Overcoming Depression by Paul Gilbert

Overcoming Anxiety by Helen Kennerly

Overcoming Low Self Esteem by Melanie Fennell

The Mindful Way Through Depression by Mark Williams

The Road Less Travelled by M. Scott Peck


  • More Fathers Protest by Climbing Buckingham Palace Last night protesters from two so-called ‘Dads’ Rights’ groups risked life and limb to draw attention to the shameful outcomes experienced by many fathers when they seek to remain a part of the lives of their children following divorce or separation. Families Need Fathers is only too familiar with the deeply felt frustrations that drove these two men to undertake such a dangerous stunt. Each year, FNF receives tens of thousands of pleas for support and guidance directed at our UK Helpline and our branches from parents (mostly fathers) and grandparents whose only sin was to seek to continue playing a meaningful role in the upbringing of their children after separation. Many are bewildered at how they have been squeezed out of their children's lives, generally having done nothing more than falling out of favour with the children's mother. Such exclusion risks huge consequences for their children when they grow up. Jerry Karlin, Chair of Families Need Fathers commented: "The UK cannot continue to ignore the elephant in the room – the widespread unfairness of outcomes for children who are deprived of their involvement with (usually) their fathers by a court system and infrastructure which inconsistently applies the law in so many cases. Our system continues to sidestep the gathering of proper official statistics regarding cases and their outcomes. Cases remain shrouded in secrecy and, according to the many calls we receive from the public, outcomes appear to vary greatly according to many odd factors such as which court or which CAFCASS agency are involved. Parents are often encouraged or feel obliged to find thousands of pounds for legal costs, only to be told when the money runs out that there is nothing else that can be done. Money that they would wish to spend on their children. So despite clear rules of procedure, it can take years and tens of thousands of pounds for an order to be granted by the court for the children to spend alternate weekends and some holiday time with their dad. Even when one parent finally obtains a court order allowing them the ‘privilege’ of seeing their own children, an intractable other parent will all too often stubbornly ignore the order – in some cases even tearing up the order in front of the hated ex-partner outside the court. The court may then fail for a second time by not enforcing the order it’s made. The relatively few statistics we do have from the Ministry of Justice show that something like only 2.1% of applications for enforcement end in an order being made. It’s time all parents were equally subject to the law of the land. Meanwhile, men are taking their own lives in increasing numbers – in some cases because they cannot face feeling bullied out of their children or because they have been maliciously blamed for alleged crimes, often apparently without any evidence being produced. This has to stop, for the sake of future generations.” Of course we all wish that no one ever felt so hurt and unjustly treated as to turn to such dangerous stunts as climbing tall buildings or worse, but we have been pushing for over 40 years for change and although the situation has improved considerably, there is still much prejudice and bad practice to be eradicated from our system. We hope the two climbers experience a positive outcome –especially one in which they are at last allowed to provide their children with the fathering they – and all our children – need and deserve.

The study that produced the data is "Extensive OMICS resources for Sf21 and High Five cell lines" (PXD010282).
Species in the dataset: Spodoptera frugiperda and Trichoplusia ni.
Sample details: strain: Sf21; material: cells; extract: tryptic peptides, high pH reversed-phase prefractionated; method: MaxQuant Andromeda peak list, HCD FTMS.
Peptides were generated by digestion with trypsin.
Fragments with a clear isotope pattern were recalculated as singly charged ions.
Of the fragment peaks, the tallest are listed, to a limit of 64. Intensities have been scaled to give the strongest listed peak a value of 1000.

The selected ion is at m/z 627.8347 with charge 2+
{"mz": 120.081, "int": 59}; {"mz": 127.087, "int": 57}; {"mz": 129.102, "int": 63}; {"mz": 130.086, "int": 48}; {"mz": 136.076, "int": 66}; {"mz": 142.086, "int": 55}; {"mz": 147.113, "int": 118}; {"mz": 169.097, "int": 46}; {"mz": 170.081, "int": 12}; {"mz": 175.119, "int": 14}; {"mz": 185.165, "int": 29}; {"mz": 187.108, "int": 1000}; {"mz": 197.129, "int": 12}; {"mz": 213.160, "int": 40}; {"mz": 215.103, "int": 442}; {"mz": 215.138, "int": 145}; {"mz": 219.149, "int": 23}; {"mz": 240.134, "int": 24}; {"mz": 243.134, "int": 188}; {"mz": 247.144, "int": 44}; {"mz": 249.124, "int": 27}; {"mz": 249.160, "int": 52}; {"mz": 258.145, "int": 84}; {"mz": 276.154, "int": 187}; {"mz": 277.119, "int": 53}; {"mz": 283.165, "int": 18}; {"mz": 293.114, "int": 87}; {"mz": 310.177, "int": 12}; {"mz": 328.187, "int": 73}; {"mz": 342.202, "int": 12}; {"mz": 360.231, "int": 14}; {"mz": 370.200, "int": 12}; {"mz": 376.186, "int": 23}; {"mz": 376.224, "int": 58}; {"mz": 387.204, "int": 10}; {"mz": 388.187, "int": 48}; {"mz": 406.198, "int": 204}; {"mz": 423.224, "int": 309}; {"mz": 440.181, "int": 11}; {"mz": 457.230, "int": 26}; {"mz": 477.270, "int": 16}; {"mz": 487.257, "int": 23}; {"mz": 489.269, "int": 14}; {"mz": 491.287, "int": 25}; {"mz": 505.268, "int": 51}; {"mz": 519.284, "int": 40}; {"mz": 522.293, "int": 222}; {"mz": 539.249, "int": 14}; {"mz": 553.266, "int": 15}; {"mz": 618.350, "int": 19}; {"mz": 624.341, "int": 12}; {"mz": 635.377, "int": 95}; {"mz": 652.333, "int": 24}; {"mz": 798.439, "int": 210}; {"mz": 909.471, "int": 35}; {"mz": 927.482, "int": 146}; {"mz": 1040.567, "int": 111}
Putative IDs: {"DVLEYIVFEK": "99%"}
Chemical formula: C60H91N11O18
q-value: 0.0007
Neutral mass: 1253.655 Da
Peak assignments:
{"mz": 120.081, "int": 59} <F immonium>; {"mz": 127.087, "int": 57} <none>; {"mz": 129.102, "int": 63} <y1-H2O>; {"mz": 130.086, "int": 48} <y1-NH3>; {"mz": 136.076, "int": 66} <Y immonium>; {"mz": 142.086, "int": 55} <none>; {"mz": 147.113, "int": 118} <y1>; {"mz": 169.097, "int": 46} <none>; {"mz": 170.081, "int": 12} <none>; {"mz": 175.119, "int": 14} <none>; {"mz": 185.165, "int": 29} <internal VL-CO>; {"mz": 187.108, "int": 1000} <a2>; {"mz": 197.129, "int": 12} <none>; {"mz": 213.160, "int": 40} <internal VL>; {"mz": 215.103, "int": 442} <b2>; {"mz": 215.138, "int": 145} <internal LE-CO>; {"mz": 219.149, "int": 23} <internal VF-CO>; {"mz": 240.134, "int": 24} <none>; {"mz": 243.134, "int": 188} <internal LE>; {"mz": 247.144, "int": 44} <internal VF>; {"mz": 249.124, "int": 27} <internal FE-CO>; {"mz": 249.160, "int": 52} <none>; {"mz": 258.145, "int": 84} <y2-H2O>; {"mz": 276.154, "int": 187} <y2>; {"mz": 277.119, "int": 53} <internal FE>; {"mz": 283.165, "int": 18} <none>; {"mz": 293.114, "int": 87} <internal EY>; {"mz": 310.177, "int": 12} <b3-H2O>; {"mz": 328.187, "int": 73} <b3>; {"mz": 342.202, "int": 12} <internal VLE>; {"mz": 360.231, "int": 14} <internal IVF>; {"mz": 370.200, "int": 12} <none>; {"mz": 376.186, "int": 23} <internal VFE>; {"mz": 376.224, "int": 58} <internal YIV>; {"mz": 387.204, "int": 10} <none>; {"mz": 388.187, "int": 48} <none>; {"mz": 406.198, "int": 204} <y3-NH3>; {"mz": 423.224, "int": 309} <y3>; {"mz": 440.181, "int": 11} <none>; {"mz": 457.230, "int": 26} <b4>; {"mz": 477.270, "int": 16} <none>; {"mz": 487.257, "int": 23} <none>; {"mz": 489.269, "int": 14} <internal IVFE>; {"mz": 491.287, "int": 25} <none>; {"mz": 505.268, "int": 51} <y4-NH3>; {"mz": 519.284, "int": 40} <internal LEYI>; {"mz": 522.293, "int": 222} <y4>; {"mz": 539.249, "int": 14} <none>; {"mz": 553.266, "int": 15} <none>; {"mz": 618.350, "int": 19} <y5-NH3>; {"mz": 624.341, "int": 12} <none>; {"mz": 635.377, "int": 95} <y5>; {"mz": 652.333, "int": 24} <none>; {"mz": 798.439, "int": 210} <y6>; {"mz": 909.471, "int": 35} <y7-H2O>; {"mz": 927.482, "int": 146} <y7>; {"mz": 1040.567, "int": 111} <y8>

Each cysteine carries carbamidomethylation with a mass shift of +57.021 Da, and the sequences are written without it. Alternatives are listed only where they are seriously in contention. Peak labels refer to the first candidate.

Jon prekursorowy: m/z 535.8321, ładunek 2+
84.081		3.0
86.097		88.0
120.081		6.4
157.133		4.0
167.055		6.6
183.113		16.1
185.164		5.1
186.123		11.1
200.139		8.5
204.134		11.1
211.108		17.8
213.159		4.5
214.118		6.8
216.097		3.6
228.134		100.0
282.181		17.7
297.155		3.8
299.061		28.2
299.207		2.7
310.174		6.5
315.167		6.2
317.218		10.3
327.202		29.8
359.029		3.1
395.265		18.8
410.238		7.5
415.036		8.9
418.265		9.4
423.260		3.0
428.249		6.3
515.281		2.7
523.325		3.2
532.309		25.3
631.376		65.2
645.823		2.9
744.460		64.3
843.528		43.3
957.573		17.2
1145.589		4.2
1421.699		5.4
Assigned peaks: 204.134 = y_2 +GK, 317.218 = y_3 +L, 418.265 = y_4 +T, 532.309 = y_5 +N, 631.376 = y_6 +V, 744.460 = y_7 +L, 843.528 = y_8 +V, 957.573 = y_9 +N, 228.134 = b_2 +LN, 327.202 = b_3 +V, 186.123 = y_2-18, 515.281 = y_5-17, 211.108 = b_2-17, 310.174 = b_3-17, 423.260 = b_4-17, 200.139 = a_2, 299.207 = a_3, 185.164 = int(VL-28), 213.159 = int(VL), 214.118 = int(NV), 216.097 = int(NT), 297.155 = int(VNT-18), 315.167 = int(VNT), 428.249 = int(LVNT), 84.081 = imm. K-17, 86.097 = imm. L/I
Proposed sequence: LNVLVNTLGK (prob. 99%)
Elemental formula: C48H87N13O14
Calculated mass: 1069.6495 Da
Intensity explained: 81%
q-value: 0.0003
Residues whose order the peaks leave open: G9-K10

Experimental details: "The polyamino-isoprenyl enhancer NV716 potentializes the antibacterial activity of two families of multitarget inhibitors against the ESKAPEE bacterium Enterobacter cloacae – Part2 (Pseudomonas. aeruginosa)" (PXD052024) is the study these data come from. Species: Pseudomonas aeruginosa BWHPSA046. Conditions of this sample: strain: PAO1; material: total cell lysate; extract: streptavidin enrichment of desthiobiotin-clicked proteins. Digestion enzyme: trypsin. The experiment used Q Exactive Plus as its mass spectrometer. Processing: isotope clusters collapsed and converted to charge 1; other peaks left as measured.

• Being a Man festival link
  • A link you may find interesting regarding an increase in NMO's and civil legal aid.
  • BBC Front Row interviews Roger Waters, talking about how deeply he was affected by the loss of his father when he was only five months old. (Posted by a lifelong Pink Floyd fan!)

    Samira Ahmed talks to author Umberto Eco and musician Roger Waters. Ahmed talks to author Umberto Eco and musician Roger Waters.


FNF HSSF Kite Mark Award

Families Need Fathers has been awarded the Help and Support for Separated Families Kite Mark which is a new UK government accreditation scheme for organisations offering help to separated families.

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Upcoming Events

1/12/2015 Tue: Leeds Central Meeting
1/12/2015 Tue: Newcastle Meeting
1/12/2015 Tue: Northampton Meeting
1/12/2015 Tue: Bristol Meeting
1/12/2015 Tue: Harrow Branch Meetings
2/12/2015 Wed: Manchester Meeting
2/12/2015 Wed: Northern Ireland Meeting
2/12/2015 Wed: Epsom Meeting
2/12/2015 Wed: London West Meeting & Solicitor Clinic
3/12/2015 Thu: Cambridgeshire SENDIASS Road Show Seminars For Parents
3/12/2015 Thu: London East (Tower Hamlets)
3/12/2015 Thu: Liverpool-Wirral Meeting